Turkey at a crucial juncture

Turkey at a crucial juncture

The visit by Azerbaijani President Ilham Aliyev to Ankara on March 15 served as a welcome gesture of solidarity for President Tayyip Erdoğan, who had postponed his visit to Baku after the bomb attack in the Turkish capital on March 13 that killed 37 people. Aliyev’s rare diplomatic gesture was perhaps a boost of moral for Erdoğan, but it cannot ease Turkey’s current critical domestic and foreign problems.

Indeed, as the two presidents were hugging each other and started talks, the Bosphorus Bridge in Istanbul was closed to traffic for an hour - disrupting the rest of the day for the city of 15 million - upon suspicion of another car bomb. It turned out that a careless driver who had run out of gas had left the car unattended and walked away from the bridge, but the incident showed the level of alert in Turkey over more terrorist attacks.

Erdoğan’s chief security and diplomacy advisor, İbrahim Kalın, wrote in his column the in pro-government daily Sabah that because the outlawed Kurdistan Workers’ Party (PKK) is “cornered” in the southeastern cities of Diyarbakır, Hakkari, Şırnak and Mardin, it is “carrying out terrorist attacks in Ankara and other big cities. Their calculation is that these attacks will create such public fear and reaction that the government will be forced to end its anti-terror operations against the PKK. Both calculations are wrong.”

“Turkey will not give in to terrorist threats from either DAESH or the PKK,” Kalın added, using the Arabic shorthand for the Islamic State of Iraq and the Levant (ISIL).

New security operations in the country’s east and southeast prove what Kalın said about an escalated campaign. As the government announced that Diyarbakır’s Sur district was cleared of armed PKK militants, the PKK started to erect barricades and dig ditches in three other districts in the city, firing Kalashnikovs and displaying rocket launchers in public. 

The city center of Şırnak has been under curfew since the night of March 14 and reports have started coming into newsrooms about clashes in the town of Nusaybin on the border with Syria and Yüksekova on the border with Iran, where military forces are also using heavy weapons. This PKK aggression is in line with the words of Cemil Bayık, one of its chiefs, who threatened to spread terror across the country in a March 15 interview with The Times newspaper. The violence may escalate even further, as the PKK plans to turn the traditional Nevruz festival starting on March 21 into a day of riots.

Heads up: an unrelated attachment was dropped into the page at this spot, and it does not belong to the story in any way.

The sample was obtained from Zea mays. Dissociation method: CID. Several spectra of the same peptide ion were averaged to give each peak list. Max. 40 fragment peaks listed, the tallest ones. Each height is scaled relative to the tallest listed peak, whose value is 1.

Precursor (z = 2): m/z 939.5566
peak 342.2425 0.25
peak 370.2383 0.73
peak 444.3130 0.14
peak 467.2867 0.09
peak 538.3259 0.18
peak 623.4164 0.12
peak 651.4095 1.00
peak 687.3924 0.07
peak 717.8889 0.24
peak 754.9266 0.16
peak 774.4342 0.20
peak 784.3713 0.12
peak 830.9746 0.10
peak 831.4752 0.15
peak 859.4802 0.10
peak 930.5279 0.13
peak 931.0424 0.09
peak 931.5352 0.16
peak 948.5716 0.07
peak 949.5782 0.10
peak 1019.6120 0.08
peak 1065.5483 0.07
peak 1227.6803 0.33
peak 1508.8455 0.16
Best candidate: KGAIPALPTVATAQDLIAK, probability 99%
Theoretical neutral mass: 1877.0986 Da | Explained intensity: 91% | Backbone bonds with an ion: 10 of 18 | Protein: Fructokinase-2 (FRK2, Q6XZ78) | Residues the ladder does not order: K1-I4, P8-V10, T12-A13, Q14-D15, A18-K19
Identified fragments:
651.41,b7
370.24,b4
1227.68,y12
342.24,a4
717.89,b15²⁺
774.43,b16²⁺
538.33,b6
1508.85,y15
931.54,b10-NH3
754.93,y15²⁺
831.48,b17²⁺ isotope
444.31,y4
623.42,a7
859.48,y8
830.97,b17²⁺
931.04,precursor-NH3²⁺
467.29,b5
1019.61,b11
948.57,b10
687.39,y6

What is happening in Turkey cannot be separated from the civil war in Syria. The Democratic Union Party (PYD), the Syrian extension of the PKK, has been fighting against ISIL as a ground unit for the U.S. and also Russia. It is not clear how the situation will change, but Russian President Vladimir Putin started to withdraw his forces from Syria on March 14, apparently distancing Russian interests from the interests of Syrian President Bashar al-Assad. 

Ankara is watching Russian moves with caution, considering the hostility between the two nations since Turkey shot down a Russian warplane for violating the Turkey-Syria border last November. As Kalın underlined, Turkey is hosting the anti-ISIL coalition planes at its strategic airbase in İncirlik and has been hitting ISIL positions in Syria in coordination with the U.S.-led coalition.

Syrian refugees tie all those problems to the European Union. Under pressure from within over turning a blind eye to rights violations in Turkey in return for a stemming of the migrant flow via Turkey and Greece, European leaders want to try to revise the conditions proposed by Prime Minister Ahmet Davutoğlu in the last meeting in Brussels on March 7. Donald Tusk, the president of the European Council, arrived in Ankara on March 15 to negotiate the terms for the next meeting on March 18, following an adverse answer from Greek Cypriot leader Nicos Anastasiades earlier in the day. There is a common interest in both Turkey and the EU for a deal: To save themselves from even worse consequences of the Syrian civil war.

It looks like Ankara may have to take a few tough decisions over the next few days.